I can’t wait for the photos of members of Congress or mega-bank CEOs handing out checks to joyful homeowners and the now homeless dispossessed, sometime before the November elections.

Well, maybe not the homeless. First, you would have to find them; and second, someone might see them.

Then, the hook. The huge inventory of foreclosed and vacant homes of formerly middle class Americans which the federal government bought at above market prices to protect the big banks’ balance sheets, will now be sold off to “qualified investors” — in bulk — who will rent them back to those formerly middle class Americans.

The 1 percent will grow fatter still on the paychecks of renters, while they wait for the value of these assets to once again appreciate. Then they will sell them at a profit taxed at 15 percent as capital gains, and stuff themselves on yet another massive transfer of wealth from the 99 percent to themselves.

So, is the “team” at MoveOn who sign these invitations I receive naive or cynical? I vote naïve.

These invitations are written with all the eagerness of a freshman preening for an invite to the senior prom. They want so desperately to believe they have not been jilted.

And to prove they have not been jilted, they are eagerly helping to orchestrate a program of bought federal elections that will change nothing.

If there is to be a restoration of the prosperity of the American middle class, it will not be led by anybody or any organization now in Washington or party to this election sham.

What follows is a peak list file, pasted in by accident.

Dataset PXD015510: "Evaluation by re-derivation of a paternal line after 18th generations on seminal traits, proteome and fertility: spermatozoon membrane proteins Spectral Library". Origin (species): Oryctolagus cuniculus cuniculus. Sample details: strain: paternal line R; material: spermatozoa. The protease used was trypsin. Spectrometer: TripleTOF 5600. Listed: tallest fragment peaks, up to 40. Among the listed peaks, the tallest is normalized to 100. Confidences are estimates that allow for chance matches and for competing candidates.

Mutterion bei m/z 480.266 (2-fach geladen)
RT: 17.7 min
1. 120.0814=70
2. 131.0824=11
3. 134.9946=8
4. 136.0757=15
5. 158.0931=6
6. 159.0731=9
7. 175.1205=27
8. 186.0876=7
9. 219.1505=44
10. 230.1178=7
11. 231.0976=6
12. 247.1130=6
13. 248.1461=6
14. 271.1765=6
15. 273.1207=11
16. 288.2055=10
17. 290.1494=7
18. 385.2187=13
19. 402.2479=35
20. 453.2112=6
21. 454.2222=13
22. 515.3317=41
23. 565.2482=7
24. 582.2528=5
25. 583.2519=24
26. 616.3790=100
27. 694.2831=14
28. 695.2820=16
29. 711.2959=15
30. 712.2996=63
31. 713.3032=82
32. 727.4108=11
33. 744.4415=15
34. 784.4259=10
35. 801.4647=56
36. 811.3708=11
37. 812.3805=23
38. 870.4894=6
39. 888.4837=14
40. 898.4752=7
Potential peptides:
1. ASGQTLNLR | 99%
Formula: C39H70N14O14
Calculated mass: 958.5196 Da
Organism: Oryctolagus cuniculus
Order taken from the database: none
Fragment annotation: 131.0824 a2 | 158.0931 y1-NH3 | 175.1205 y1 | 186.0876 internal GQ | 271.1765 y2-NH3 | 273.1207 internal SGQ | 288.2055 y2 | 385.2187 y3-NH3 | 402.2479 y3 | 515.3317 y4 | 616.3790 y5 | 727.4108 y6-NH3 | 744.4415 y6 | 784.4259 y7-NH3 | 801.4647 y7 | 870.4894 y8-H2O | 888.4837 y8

1 comment:

  1. Excellent article, Mike.
    I recently read a not-so-excellent article on something called Complexity Economics - as the "economy specialist" at Op Ed news, it was my job to edit and approve it. I did, but that doesn't mean I agree with the premise that it's possible to devise hyper-complex formulas, based loosely on chaos theories, with a large and indispensable dollop of computing power, to determine market direction. This is just another version of quantitative analysis - the same sort of thing that nearly brought down the banking sector in 1998 with the inaptly named Long-term capital management. Only the Fed, by strong-arming the banks to bail out the over-leveraged bets, was able to save the system, that time. This has been the pattern since 1990, when Bill Black was the chief S&L regulator. After that, financial institutions have been able to grow to TBTF and know they would be bailed out, somehow, and not even be punished. Of course they took on greater risks! Who wouldn't when the upside is billions and the downside is, well, just millions?
    We have to return to first principles. Recognize that Land bubbles will always exist unless tempered by Land Value Taxation that takes most of the appreciation out from Land and returns it to the people whose demand created it, justly and fairly, through their governments, while untaxing labor and fixed capital (like houses), so we get more of that. We need to move money out of the centralized bank-legislative complex in Washington by opening State Banks in all 50 states, and decentralize the money power. Finally, we need to re-allow Congress to issue debt-free money* so they are not dependent on, and complicit with, the banking-finance establishment for their money. The governments now make more on their market investments than they do in taxes, so of course they will do everything they can to goose these markets, and look the other way when there's criminality. This is the mother of all conflicts of interest.

    * We already do this with coins, stamps (for a limited usage), and did it with United States Notes from 1862-1972 (14 series), and the constitution allows Congress (and only Congress" to "coin Money" (Art. 1, Sec. 8).